Indigo Insights

Friday, August 26, 2005

The tenuous grasp I have on BlogSpot right now is so ureliable, this typing may not even make it to the blog. Just in case it disappears, I'm not investing much time in the post. Hence .......


This story is for Senior Citizens. If you don't qualify, save a copy till you do.

A lady goes to the bar on a cruise ship and orders a Scotch with two drops of water. As the bartender gives her the drink she says, "I'm on this cruise to celebrate my 80th birthday and it's today."

The bartender says "Well, since it's your birthday, I'll buy you a drink. In fact, this one is on me."

As the woman finishes her drink, the woman to her right says, "I would like to buy you a drink, too."

The old woman says, "Thank you. Bartender, I want a Scotch with two drops of water."

"Coming up," says the bartender. As she finishes that drink, the man to her left says, "I would like to buy you one, too."

The old woman says, "Thank you. Bartender, I want another Scotch with two drops of water."

"Coming right up," the bartender says. As he gives her the drink, he says, "Ma'am, I'm dying of curiosity. Why the Scotch with only two drops of water?"

The old woman replies, "Sonny, when you're my age, you've learned how to hold your liquor. Holding your water, however, is a whole other issue."


I just spent several hours observing teenagers hanging out at our local mall. I came to the conclusion many teenagers in America today are living in poverty. Most young men I observed didn't even own a belt; there was not one among the whole group.

But that wasn't the sad part. Many were wearing their daddy's jeans. Some jeans were so big and baggy they hung low on their hips, exposing their underwear. I know some must have been ashamed their daddy was short, because his jeans hardly went below their knees. They weren't even their daddies' good jeans, for most had holes ripped in the knees and a dirty look to them.

It grieved me that in a modern, affluent society like America, there are people who can't afford a decent pair of jeans. I was thinking about asking my church to start a jeans drive for "poor kids at the mall." Then on Christmas Eve, I could go Christmas caroling and distribute jeans to these poor teenagers.

But here is the saddest part..... it was the girls they were hanging out with that disturbed me most. I never, in all of my life, seen such poverty-stricken girls. These girls had the opposite problem of the guys; they all had to wear their little sisters' clothes. Their jeans were about 5 sizes too small! I don't know how they could put them on, let alone button them up. Their jeans barely went over their hipbones. Most also had on their little sister's top; it hardly covered their midsections.

Oh, they were trying to hold their heads up with pride, but it was a sad sight to see these almost grown women wearing children's clothes.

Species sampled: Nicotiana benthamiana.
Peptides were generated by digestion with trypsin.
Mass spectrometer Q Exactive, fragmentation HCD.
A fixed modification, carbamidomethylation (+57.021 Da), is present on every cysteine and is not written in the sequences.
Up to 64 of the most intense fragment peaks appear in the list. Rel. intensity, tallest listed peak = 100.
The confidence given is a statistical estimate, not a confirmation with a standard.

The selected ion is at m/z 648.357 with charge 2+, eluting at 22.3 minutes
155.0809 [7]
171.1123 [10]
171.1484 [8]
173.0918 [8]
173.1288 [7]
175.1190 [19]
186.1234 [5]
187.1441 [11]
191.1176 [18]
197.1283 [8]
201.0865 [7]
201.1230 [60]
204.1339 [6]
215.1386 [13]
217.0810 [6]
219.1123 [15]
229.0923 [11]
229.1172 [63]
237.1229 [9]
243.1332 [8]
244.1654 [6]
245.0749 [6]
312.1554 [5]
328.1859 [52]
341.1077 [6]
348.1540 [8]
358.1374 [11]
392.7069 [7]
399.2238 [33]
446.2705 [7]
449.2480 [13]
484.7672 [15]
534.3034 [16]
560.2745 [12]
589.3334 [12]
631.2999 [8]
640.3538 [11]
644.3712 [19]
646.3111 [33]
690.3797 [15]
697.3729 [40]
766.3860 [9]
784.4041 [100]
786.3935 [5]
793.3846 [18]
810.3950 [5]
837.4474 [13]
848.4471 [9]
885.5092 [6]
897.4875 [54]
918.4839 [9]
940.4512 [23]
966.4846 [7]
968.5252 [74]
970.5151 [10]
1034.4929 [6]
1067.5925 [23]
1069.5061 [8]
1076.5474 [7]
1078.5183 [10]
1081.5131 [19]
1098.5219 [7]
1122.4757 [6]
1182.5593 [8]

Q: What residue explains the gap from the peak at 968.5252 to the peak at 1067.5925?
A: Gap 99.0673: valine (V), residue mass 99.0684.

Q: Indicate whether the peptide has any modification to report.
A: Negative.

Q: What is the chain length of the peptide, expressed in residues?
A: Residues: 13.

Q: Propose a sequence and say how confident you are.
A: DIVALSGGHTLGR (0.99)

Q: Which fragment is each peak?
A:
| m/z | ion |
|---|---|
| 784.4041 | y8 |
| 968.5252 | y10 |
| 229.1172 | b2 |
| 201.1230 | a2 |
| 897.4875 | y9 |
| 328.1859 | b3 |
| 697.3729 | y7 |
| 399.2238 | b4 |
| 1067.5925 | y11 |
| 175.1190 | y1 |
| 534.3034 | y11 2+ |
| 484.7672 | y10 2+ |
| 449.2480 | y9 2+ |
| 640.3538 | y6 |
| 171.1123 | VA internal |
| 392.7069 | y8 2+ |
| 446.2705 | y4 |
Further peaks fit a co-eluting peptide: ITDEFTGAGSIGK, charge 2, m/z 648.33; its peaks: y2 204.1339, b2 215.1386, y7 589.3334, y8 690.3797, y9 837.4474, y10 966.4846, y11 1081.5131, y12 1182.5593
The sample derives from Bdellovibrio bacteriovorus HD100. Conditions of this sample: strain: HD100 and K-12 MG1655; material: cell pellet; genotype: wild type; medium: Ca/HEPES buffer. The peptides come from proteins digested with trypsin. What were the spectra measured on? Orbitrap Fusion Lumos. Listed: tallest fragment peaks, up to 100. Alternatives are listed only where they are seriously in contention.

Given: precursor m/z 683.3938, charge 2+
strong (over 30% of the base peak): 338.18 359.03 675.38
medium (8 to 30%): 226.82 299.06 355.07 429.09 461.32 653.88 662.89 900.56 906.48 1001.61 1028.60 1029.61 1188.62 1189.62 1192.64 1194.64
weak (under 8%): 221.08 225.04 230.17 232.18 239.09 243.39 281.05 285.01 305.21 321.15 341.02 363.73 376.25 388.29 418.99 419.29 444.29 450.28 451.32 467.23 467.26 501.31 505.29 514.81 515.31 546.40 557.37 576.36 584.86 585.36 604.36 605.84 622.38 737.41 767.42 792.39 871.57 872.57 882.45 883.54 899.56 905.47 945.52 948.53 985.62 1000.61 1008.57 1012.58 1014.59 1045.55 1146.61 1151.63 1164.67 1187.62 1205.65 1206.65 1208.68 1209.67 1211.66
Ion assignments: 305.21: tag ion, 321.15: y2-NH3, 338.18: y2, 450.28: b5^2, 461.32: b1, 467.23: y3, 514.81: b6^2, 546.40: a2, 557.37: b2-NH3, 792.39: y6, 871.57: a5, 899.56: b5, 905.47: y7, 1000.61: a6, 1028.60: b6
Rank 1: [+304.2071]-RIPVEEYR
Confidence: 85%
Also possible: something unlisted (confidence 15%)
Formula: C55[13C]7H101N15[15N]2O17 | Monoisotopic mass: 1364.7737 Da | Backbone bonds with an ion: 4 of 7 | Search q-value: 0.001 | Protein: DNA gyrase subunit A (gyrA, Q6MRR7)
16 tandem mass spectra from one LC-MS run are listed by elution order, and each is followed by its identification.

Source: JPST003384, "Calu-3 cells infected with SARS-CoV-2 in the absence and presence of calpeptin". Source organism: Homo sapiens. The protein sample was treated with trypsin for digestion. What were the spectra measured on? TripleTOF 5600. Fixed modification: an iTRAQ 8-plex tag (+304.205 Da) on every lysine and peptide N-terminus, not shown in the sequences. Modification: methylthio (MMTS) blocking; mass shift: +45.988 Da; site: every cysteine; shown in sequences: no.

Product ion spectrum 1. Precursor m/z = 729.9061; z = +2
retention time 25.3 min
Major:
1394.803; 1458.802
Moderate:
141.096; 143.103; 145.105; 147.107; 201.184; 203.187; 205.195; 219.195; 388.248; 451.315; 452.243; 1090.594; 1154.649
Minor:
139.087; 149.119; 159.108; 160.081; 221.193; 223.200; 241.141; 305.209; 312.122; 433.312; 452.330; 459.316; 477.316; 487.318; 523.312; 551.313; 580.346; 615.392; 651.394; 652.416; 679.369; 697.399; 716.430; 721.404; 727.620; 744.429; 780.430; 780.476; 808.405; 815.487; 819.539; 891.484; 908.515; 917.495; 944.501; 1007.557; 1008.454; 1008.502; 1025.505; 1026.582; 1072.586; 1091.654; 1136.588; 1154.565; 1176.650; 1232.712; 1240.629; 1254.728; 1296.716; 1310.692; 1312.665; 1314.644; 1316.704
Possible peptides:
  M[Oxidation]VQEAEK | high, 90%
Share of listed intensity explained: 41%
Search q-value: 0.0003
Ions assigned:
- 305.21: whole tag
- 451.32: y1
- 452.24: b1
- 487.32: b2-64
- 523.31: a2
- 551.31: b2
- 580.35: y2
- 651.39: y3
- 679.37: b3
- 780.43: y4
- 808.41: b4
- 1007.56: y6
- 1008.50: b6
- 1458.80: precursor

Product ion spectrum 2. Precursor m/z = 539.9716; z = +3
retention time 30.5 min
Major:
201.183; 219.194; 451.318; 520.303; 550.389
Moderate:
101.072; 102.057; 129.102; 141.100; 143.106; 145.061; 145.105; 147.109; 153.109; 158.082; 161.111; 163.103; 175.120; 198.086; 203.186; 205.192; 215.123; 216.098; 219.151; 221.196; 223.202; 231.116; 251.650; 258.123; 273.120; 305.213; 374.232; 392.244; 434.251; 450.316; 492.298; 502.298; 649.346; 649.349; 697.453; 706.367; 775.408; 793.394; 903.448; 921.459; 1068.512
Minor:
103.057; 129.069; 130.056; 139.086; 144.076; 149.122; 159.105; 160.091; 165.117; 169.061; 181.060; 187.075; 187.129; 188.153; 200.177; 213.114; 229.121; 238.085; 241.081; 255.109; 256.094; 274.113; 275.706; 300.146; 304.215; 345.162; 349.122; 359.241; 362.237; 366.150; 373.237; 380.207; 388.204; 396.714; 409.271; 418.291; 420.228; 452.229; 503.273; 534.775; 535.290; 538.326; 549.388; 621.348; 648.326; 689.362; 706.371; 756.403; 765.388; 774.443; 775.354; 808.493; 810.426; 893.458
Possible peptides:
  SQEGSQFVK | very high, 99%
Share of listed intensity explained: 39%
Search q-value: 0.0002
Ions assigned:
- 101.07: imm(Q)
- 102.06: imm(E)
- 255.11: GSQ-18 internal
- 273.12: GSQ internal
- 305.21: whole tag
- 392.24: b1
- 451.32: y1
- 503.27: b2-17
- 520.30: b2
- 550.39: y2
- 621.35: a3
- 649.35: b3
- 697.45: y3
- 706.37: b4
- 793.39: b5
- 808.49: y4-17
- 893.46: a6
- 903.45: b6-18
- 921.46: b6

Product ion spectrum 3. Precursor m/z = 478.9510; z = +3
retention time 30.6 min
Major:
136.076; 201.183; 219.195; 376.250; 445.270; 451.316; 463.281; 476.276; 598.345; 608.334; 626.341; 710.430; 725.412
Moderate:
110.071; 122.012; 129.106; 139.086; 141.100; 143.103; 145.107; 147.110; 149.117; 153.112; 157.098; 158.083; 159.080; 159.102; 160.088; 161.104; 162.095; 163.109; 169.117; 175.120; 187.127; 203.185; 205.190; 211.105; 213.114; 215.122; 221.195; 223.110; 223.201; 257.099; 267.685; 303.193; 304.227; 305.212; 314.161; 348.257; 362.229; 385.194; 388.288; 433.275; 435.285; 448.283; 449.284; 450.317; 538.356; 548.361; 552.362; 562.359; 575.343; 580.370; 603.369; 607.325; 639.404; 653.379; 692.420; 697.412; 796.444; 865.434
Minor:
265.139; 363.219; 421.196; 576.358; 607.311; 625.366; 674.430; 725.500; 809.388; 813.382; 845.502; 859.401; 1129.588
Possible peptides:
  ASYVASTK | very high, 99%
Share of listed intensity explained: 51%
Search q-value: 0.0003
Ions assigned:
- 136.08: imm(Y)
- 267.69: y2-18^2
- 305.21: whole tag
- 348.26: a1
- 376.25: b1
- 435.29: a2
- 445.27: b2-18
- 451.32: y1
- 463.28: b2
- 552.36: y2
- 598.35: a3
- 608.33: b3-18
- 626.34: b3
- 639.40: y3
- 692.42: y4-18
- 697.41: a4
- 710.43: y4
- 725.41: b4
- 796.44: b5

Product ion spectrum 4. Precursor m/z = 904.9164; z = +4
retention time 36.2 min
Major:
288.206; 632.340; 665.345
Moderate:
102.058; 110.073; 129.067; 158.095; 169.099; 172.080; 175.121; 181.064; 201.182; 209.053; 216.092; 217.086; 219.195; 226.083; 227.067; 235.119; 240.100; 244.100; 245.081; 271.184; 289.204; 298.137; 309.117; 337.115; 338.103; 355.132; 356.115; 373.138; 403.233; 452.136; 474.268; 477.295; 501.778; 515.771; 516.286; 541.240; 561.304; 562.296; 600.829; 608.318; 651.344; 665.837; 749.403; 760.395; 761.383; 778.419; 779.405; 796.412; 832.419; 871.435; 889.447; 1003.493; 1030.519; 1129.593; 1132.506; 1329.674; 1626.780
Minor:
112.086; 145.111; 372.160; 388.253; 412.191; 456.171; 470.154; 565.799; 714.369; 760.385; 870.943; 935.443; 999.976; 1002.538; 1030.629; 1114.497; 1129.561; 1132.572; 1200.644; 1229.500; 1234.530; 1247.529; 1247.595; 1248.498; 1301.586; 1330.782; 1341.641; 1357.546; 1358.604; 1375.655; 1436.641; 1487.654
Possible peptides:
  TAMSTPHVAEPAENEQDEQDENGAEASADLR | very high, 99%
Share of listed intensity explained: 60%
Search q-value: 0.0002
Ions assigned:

However, it was their underwear that bothered me most. They, like the boys, because of the improper fitting of their clothes, had their underwear exposed. I never saw anything like it. It looked like their underwear was only held together by a single piece of string.

I know it saddens your heart to receive this report on condition of our American teenagers. While I go to bed every night with a closet full of clothes nearby, there are millions of "mall girls" who barely have enough material to keep it together. I think their "poorness" is why these two groups gather at the mall, boys with their short daddies' ripped jeans, and girls wearing their younger sisters' clothes. The mall is one place where they can find acceptance. So, next time you are at the mall, doing your shopping , and you pass by some of these poor teenagers, would you say a prayer for them?

And one more thing ... Will you pray the guys' pants won't fall down, and girls' strings won't break?

I thank you all,
A Grandmother


Here's a quote from a government employee who witnessed a recent interaction between an elderly woman and an antiwar protester in a Metro station in DC:

"There were protesters on the train platform handing out pamphlets on the evils of America. I politely declined to take one. An elderly woman was behind me getting off the escalator and a young (20ish) female protester offered her a pamphlet, which she politely declined. The young protester put her hand on the old woman's shoulder as a gesture of friendship and in a very soft voice said, "Ma'am, don't you care about the children of Iraq?"

The old woman looked up at her and said, "Honey, my first husband died in France during World War II, my second husband died in Korea so you could have the right to stand here and bad mouth our country. If you touch me again. I'll stick this umbrella up your butt and open it."